Connect with us

CRM & Loyalty

The era of fluidity: How to achieve genuine customer-centricity in a post-CRM world

Published

on

We’re in the era of fluidity. As the Experience Economy has exploded, there has been a seismic shift in the power base from brands to customers and, with that, a series of dramatic changes in how we enable brands to successfully bond with people. We must now meet emotional, tangible and functional needs seamlessly in every, and any touchpoint the customer desires.

Accompanying this change is a raft of continually emerging technology solutions that can be utilised to plan and deliver the highly connected and personalised ecosystems that are demanded. The true shift in fluidity stems from systems that can unify around individuals rather than channels, ideally a decoupled architecture that separates the interface layer from the platform to maximise touchpoint interaction.

The era of fluidity is powering a change in people’s needs

People are demanding greater knowledge, so they can make informed decisions. Brand belief is increasingly driven by provenance or recommendations. Convenience and immediacy are paramount. Involvement and personal satisfaction from experiences are more important than ownership.

These needs have triggered the growth of sectors that didn’t previously exist, such as food delivery services (Deliveroo), while creating an appetite for completely flexible transport services (Uber) and transparent banking providers (Starling and Monzo). People aren’t just a customer of one brand, but many. Making your brand the regular choice is the challenge.

To remain relevant – brands have to evolve to become truly customer-centric

CRM has died. Conversations tended to start only when people had bought a product or were coerced into a specific ‘reward’ programme. Rigid formats and defined rules of engagement ruled the day. Remember the enforced sign-ups, convoluted processes, waiting hours for confirmation? These were acceptable and effective when people didn’t know any better and were happy with a simple value exchange, typically a financially motivated incentive.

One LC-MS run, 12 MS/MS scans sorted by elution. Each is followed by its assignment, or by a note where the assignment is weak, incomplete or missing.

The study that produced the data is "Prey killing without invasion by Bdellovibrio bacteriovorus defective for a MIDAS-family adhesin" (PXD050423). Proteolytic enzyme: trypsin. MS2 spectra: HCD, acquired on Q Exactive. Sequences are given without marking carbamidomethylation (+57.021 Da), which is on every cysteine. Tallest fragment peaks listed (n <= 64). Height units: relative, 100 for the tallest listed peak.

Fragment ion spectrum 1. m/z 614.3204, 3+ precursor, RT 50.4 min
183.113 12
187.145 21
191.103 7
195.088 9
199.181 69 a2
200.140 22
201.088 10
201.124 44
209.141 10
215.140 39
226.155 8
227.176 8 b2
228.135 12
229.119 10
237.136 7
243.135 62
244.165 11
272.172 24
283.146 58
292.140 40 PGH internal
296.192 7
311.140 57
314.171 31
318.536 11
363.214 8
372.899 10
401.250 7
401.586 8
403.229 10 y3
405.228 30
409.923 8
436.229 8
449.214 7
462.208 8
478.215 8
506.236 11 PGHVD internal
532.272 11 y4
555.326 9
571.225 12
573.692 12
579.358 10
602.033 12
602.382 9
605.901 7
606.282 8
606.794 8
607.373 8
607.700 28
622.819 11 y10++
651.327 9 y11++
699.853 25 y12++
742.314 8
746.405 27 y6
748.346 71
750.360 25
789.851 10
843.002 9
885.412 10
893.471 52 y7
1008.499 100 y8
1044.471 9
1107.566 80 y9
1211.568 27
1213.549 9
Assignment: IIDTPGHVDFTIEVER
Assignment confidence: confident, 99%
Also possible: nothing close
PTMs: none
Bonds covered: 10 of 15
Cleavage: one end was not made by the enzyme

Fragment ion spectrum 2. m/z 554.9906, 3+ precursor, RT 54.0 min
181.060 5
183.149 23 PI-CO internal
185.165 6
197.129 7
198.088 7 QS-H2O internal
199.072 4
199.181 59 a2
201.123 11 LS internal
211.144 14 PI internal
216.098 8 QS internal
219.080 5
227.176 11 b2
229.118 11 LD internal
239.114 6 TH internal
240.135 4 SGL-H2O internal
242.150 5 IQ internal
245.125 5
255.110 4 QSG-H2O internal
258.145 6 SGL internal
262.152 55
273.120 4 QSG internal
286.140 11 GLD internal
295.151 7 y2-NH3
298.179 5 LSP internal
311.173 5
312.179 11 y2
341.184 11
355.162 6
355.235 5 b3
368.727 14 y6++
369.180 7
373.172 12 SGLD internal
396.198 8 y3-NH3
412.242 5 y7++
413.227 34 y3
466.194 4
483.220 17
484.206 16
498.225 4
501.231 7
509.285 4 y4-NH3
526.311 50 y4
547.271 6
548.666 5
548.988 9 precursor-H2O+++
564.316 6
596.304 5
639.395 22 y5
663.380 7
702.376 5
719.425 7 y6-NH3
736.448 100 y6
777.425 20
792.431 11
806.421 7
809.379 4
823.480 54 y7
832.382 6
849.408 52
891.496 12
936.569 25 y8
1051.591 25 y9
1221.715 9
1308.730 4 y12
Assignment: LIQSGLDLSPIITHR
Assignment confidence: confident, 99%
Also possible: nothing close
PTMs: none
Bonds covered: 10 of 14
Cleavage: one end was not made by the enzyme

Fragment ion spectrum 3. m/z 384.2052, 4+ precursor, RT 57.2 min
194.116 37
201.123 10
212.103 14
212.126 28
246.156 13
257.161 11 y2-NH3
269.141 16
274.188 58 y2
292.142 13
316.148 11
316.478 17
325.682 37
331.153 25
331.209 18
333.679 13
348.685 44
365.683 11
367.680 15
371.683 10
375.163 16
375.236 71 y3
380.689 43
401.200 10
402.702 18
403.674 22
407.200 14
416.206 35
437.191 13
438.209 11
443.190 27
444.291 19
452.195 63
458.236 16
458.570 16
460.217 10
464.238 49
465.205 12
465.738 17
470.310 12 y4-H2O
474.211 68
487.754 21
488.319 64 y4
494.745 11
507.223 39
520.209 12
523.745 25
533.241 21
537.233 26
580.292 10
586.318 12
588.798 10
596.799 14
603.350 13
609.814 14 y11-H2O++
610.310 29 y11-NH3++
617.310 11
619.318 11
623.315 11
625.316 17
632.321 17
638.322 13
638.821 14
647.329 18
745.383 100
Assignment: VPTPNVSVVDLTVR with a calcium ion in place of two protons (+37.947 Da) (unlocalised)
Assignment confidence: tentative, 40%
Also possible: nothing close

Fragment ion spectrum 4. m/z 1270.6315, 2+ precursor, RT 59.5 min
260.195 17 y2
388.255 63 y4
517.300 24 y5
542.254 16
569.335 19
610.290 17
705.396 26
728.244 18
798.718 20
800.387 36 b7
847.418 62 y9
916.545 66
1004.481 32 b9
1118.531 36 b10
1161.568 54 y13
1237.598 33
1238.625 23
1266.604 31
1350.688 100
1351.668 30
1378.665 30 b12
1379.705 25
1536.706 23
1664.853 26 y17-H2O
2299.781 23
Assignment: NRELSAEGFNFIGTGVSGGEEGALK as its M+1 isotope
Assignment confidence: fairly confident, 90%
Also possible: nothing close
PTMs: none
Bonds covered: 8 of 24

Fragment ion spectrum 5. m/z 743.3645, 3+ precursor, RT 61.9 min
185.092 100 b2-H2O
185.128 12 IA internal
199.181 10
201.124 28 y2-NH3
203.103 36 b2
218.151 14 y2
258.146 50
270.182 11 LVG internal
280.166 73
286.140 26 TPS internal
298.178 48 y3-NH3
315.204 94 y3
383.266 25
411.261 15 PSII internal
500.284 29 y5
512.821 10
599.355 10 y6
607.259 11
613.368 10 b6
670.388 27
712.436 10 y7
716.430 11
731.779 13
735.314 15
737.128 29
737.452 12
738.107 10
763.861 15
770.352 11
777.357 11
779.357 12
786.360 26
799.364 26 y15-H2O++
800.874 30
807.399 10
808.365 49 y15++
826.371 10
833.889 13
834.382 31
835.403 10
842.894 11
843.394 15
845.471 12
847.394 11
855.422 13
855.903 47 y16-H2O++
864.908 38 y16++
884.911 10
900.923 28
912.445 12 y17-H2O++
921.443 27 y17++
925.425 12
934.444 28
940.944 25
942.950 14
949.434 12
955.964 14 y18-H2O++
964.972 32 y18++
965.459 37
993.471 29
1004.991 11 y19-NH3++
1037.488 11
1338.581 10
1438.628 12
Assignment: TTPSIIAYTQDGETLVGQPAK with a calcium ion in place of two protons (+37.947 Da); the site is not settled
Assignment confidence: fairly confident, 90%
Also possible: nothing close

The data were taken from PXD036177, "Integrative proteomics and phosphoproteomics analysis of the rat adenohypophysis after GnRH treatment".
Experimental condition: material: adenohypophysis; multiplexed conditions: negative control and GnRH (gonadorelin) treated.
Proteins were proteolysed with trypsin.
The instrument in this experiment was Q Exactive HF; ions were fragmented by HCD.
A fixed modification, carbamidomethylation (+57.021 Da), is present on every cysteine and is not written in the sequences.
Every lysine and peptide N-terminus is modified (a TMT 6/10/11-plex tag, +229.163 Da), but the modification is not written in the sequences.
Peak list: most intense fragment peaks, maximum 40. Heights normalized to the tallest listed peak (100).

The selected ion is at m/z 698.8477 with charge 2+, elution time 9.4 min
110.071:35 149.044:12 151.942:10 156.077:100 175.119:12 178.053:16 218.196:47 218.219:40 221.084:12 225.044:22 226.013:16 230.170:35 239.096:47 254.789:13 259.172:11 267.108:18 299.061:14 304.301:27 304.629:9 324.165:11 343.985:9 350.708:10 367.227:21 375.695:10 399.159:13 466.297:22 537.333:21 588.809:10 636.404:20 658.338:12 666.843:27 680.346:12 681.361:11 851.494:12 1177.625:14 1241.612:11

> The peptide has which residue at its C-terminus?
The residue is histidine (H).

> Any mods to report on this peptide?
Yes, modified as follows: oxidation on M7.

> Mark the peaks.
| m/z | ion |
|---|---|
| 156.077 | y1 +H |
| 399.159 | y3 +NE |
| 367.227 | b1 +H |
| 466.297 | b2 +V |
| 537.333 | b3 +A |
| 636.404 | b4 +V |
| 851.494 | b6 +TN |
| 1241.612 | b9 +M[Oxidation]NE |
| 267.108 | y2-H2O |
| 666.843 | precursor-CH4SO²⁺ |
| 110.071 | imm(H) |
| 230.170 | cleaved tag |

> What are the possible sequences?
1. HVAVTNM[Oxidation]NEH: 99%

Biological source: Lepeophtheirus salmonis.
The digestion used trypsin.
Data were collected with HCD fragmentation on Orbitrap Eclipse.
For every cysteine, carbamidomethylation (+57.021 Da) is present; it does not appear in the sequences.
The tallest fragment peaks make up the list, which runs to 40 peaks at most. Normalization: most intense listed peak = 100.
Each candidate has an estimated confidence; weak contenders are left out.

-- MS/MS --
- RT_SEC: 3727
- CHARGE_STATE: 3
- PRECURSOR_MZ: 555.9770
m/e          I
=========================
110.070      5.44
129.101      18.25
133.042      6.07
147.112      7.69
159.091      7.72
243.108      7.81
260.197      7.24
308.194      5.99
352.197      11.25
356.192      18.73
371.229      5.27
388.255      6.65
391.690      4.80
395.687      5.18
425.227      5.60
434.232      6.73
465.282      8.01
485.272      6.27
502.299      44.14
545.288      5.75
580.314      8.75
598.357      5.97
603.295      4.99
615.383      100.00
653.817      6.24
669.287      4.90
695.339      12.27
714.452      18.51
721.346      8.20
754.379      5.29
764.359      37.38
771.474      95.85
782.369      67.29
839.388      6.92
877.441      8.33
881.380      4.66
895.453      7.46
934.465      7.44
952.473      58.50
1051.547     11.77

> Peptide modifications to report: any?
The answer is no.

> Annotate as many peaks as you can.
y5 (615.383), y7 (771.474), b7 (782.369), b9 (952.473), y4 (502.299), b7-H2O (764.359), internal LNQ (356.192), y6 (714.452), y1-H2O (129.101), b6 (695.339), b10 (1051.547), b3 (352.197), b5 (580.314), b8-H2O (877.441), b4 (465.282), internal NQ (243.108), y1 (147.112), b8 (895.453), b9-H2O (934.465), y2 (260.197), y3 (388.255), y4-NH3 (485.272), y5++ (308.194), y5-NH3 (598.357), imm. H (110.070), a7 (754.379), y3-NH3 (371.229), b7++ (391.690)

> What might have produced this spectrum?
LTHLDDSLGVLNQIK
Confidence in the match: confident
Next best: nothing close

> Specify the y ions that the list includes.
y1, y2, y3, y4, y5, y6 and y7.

And, as a plethora of brands abused personal data – whether selling to third parties or email bombardment – trust in relationships faltered.

We’ve moved on significantly from ‘managing’ people, seeing a reduction in the value derived from these ‘loyalty programmes’. The importance of end-to-end Customer Experience (CX) has become paramount. Sustained customer growth is being driven by ‘fulfilling needs’; being an enabler and a companion to people’s lives.

Brands that deliver a great CX are increasingly benefiting as a multitude of stats demonstrate. Forrester research proves that making experience your business is good for business. Customer retention increases 1.8x, revenues grow 36% faster, and customer lifetime value grows 1.6x.

How we derive value for customers and brands

Let’s start at a place you’d not expect. A god. In ancient Roman religion and myth, Janus is the god of beginnings, transitions, doorways and endings. He looks to the future and the past, presiding over movement and change in what was a time of fluidity. And since movement and change are interconnected, he has a double nature, symbolised in his two headed image.

To succeed and drive business value we need to behave as Janus. One head must be firmly focused on the movement; understanding and fulfilling customer needs. Recognising where the beginning of their journey is, opening doorways to our brand with relevant content, or acknowledging they’ve bought the product they looked at earlier or utilising enhanced functionality best suited to device or platform i.e. voice activation or wearable integration.

Understanding behaviours and needs: There are three core needs we must understand and satisfy; emotional, functional and tangible.

  • Emotional needs are met by experiences that allow individuals to connect with brands – the door openers, either to a new relationship with a brand, or a new product or service from a brand they know. These are immersive experiences that facilitate self-discovery